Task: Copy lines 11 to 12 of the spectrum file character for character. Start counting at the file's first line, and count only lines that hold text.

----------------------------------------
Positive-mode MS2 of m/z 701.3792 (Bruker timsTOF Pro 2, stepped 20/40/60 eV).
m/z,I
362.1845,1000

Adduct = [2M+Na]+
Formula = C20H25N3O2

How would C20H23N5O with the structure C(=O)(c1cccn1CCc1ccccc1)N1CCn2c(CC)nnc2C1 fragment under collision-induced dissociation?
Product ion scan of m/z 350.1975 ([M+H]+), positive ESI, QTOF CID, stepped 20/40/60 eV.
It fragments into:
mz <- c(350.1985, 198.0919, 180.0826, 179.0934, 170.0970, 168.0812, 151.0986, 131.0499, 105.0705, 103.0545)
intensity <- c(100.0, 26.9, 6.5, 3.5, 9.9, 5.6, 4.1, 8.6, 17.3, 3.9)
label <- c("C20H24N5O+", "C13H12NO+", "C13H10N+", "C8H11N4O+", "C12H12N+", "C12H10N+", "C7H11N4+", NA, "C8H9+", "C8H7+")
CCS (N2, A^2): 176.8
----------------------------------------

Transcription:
label <- c("C20H24N5O+", "C13H12NO+", "C13H10N+", "C8H11N4O+", "C12H12N+", "C12H10N+", "C7H11N4+", NA, "C8H9+", "C8H7+")
CCS (N2, A^2): 176.8